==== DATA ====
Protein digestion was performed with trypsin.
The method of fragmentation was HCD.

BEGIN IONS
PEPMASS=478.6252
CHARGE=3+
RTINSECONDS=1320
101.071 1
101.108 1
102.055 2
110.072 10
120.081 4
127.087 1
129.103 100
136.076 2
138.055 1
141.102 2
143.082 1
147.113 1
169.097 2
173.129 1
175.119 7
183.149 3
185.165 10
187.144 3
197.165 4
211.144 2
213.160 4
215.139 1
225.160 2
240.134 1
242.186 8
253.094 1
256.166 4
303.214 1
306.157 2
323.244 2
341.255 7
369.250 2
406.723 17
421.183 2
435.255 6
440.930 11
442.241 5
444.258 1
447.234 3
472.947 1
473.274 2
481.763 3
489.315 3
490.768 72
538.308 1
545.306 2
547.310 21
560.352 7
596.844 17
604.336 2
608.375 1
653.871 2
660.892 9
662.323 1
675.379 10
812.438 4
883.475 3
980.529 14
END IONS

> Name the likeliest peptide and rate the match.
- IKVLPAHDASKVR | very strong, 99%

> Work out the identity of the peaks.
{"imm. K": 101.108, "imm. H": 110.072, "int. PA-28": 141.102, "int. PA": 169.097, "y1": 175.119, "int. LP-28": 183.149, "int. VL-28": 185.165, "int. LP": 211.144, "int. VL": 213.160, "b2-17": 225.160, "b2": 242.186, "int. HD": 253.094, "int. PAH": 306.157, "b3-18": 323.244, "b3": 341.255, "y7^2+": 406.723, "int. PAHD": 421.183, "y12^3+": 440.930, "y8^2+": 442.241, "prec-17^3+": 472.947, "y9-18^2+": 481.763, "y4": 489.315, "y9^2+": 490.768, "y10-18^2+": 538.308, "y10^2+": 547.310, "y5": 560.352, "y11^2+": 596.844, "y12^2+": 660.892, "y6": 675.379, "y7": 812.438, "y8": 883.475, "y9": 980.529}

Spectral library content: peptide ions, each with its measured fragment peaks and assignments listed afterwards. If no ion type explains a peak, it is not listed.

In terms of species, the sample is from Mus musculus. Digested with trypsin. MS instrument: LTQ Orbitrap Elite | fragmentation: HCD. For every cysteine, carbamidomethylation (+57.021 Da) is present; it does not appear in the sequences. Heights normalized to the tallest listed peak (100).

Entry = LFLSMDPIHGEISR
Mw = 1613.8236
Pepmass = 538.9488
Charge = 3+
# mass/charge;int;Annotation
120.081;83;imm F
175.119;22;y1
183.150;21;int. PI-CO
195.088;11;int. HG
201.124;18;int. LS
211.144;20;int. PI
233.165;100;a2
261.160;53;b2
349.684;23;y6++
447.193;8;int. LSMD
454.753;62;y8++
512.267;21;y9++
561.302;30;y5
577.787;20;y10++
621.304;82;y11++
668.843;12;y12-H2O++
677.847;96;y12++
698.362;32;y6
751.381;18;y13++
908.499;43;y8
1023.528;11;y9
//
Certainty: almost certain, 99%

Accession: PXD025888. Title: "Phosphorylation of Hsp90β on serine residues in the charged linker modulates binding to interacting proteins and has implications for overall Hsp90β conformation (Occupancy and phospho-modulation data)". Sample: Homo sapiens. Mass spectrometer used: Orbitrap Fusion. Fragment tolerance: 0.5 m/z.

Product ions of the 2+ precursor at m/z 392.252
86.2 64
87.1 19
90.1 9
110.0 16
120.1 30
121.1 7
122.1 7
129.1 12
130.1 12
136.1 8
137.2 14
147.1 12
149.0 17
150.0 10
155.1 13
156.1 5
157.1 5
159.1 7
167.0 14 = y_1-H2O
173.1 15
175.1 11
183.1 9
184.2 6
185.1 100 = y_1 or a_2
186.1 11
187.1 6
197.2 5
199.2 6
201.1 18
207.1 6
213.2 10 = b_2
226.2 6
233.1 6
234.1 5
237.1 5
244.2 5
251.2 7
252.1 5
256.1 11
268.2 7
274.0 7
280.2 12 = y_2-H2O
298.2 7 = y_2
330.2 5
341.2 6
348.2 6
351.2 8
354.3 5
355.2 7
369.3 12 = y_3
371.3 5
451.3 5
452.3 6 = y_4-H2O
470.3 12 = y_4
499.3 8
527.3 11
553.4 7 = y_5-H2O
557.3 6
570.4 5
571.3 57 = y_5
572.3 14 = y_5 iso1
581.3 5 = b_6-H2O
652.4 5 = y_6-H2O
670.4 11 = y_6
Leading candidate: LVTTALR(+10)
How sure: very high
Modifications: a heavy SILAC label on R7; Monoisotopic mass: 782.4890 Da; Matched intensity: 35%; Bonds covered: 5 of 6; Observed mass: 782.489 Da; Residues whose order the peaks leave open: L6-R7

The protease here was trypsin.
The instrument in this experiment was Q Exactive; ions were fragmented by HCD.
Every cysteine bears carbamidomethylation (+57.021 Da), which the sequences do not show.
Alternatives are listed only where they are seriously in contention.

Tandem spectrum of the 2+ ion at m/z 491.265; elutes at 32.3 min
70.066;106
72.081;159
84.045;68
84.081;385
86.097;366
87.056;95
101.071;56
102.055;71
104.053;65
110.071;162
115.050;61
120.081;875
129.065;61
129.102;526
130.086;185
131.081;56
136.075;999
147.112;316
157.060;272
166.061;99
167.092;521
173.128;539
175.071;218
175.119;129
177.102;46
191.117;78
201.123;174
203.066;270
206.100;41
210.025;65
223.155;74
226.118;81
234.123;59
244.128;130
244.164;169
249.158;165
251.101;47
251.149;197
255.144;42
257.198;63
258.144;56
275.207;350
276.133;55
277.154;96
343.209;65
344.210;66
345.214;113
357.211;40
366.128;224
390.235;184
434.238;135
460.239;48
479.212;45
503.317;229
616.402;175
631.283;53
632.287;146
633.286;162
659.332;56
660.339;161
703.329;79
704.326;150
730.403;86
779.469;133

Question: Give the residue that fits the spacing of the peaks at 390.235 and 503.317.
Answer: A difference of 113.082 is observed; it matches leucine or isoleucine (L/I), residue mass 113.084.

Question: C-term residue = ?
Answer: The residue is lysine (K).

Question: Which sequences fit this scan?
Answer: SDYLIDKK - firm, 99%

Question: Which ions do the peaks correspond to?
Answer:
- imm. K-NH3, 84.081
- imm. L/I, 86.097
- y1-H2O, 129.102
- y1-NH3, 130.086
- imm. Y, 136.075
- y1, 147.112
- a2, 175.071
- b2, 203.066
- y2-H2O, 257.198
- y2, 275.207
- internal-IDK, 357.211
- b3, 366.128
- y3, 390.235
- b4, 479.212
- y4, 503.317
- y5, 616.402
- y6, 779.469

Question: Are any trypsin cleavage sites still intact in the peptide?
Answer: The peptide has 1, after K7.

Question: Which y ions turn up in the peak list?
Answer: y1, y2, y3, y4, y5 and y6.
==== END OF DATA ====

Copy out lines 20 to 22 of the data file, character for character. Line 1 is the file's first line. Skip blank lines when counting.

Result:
173.129 1
175.119 7
183.149 3